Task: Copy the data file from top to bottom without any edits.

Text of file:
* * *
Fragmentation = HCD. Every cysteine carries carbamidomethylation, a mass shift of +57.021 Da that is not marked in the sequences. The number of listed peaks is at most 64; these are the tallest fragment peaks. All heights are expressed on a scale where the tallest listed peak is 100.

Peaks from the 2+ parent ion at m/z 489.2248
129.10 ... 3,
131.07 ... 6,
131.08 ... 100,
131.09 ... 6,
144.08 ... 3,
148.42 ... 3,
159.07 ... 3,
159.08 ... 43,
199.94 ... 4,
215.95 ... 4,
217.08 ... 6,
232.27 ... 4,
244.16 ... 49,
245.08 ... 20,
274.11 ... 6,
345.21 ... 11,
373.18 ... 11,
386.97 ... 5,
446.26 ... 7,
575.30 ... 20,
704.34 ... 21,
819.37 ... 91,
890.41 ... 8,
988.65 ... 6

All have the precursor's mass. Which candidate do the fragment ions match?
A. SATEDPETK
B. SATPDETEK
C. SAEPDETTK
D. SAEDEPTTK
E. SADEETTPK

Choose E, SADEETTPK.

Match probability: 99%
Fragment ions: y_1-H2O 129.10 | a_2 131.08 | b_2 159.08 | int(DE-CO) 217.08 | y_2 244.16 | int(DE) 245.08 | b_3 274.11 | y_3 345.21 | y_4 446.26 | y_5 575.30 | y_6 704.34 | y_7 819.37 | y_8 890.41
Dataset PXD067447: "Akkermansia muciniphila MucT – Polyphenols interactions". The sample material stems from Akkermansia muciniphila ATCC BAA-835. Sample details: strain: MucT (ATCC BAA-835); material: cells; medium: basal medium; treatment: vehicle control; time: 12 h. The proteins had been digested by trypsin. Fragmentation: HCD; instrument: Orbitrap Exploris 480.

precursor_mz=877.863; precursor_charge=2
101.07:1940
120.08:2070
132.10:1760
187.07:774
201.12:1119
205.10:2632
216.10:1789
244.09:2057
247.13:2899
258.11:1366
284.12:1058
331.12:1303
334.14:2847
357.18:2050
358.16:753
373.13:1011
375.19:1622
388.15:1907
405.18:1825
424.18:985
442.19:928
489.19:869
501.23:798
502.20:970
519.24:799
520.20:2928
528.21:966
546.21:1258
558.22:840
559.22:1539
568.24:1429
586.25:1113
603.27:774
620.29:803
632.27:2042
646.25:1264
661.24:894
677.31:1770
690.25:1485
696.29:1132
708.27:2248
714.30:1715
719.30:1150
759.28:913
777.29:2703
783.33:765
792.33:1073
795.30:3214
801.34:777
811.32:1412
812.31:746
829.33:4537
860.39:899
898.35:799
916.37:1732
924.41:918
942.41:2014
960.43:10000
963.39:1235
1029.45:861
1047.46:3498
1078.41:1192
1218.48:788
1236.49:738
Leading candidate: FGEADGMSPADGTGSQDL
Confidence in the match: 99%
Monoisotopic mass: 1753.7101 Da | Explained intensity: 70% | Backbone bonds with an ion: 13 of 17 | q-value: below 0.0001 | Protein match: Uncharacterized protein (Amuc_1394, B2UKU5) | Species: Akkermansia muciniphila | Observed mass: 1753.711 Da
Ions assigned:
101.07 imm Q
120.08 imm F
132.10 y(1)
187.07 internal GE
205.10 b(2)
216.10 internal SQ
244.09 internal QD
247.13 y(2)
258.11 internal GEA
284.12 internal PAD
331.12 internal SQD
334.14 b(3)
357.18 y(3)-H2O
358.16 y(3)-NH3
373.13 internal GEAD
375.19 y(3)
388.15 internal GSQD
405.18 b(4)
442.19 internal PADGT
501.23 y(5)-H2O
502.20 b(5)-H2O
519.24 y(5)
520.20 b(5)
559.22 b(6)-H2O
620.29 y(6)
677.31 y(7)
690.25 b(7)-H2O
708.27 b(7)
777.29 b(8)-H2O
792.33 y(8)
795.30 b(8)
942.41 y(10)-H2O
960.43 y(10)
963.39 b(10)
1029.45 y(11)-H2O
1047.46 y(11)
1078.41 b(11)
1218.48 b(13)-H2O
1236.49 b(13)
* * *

Fragmentation = HCD. Every cysteine carries carbamidomethylation, a mass shift of +57.021 Da that is not marked in the sequences. The number of listed peaks is at most 64; these are the tallest fragment peaks. All heights are expressed on a scale where the tallest listed peak is 100.

Peaks from the 2+ parent ion at m/z 489.2248
129.10 ... 3,
131.07 ... 6,
131.08 ... 100,
131.09 ... 6,
144.08 ... 3,
148.42 ... 3,
159.07 ... 3,
159.08 ... 43,
199.94 ... 4,
215.95 ... 4,
217.08 ... 6,
232.27 ... 4,
244.16 ... 49,
245.08 ... 20,
274.11 ... 6,
345.21 ... 11,
373.18 ... 11,
386.97 ... 5,
446.26 ... 7,
575.30 ... 20,
704.34 ... 21,
819.37 ... 91,
890.41 ... 8,
988.65 ... 6

All have the precursor's mass. Which candidate do the fragment ions match?
A. SATEDPETK
B. SATPDETEK
C. SAEPDETTK
D. SAEDEPTTK
E. SADEETTPK

Choose E, SADEETTPK.

Match probability: 99%
Fragment ions: y_1-H2O 129.10 | a_2 131.08 | b_2 159.08 | int(DE-CO) 217.08 | y_2 244.16 | int(DE) 245.08 | b_3 274.11 | y_3 345.21 | y_4 446.26 | y_5 575.30 | y_6 704.34 | y_7 819.37 | y_8 890.41
Dataset PXD067447: "Akkermansia muciniphila MucT – Polyphenols interactions". The sample material stems from Akkermansia muciniphila ATCC BAA-835. Sample details: strain: MucT (ATCC BAA-835); material: cells; medium: basal medium; treatment: vehicle control; time: 12 h. The proteins had been digested by trypsin. Fragmentation: HCD; instrument: Orbitrap Exploris 480.

precursor_mz=877.863; precursor_charge=2
101.07:1940
120.08:2070
132.10:1760
187.07:774
201.12:1119
205.10:2632
216.10:1789
244.09:2057
247.13:2899
258.11:1366
284.12:1058
331.12:1303
334.14:2847
357.18:2050
358.16:753
373.13:1011
375.19:1622
388.15:1907
405.18:1825
424.18:985
442.19:928
489.19:869
501.23:798
502.20:970
519.24:799
520.20:2928
528.21:966
546.21:1258
558.22:840
559.22:1539
568.24:1429
586.25:1113
603.27:774
620.29:803
632.27:2042
646.25:1264
661.24:894
677.31:1770
690.25:1485
696.29:1132
708.27:2248
714.30:1715
719.30:1150
759.28:913
777.29:2703
783.33:765
792.33:1073
795.30:3214
801.34:777
811.32:1412
812.31:746
829.33:4537
860.39:899
898.35:799
916.37:1732
924.41:918
942.41:2014
960.43:10000
963.39:1235
1029.45:861
1047.46:3498
1078.41:1192
1218.48:788
1236.49:738
Leading candidate: FGEADGMSPADGTGSQDL
Confidence in the match: 99%
Monoisotopic mass: 1753.7101 Da | Explained intensity: 70% | Backbone bonds with an ion: 13 of 17 | q-value: below 0.0001 | Protein match: Uncharacterized protein (Amuc_1394, B2UKU5) | Species: Akkermansia muciniphila | Observed mass: 1753.711 Da
Ions assigned:
101.07 imm Q
120.08 imm F
132.10 y(1)
187.07 internal GE
205.10 b(2)
216.10 internal SQ
244.09 internal QD
247.13 y(2)
258.11 internal GEA
284.12 internal PAD
331.12 internal SQD
334.14 b(3)
357.18 y(3)-H2O
358.16 y(3)-NH3
373.13 internal GEAD
375.19 y(3)
388.15 internal GSQD
405.18 b(4)
442.19 internal PADGT
501.23 y(5)-H2O
502.20 b(5)-H2O
519.24 y(5)
520.20 b(5)
559.22 b(6)-H2O
620.29 y(6)
677.31 y(7)
690.25 b(7)-H2O
708.27 b(7)
777.29 b(8)-H2O
792.33 y(8)
795.30 b(8)
942.41 y(10)-H2O
960.43 y(10)
963.39 b(10)
1029.45 y(11)-H2O
1047.46 y(11)
1078.41 b(11)
1218.48 b(13)-H2O
1236.49 b(13)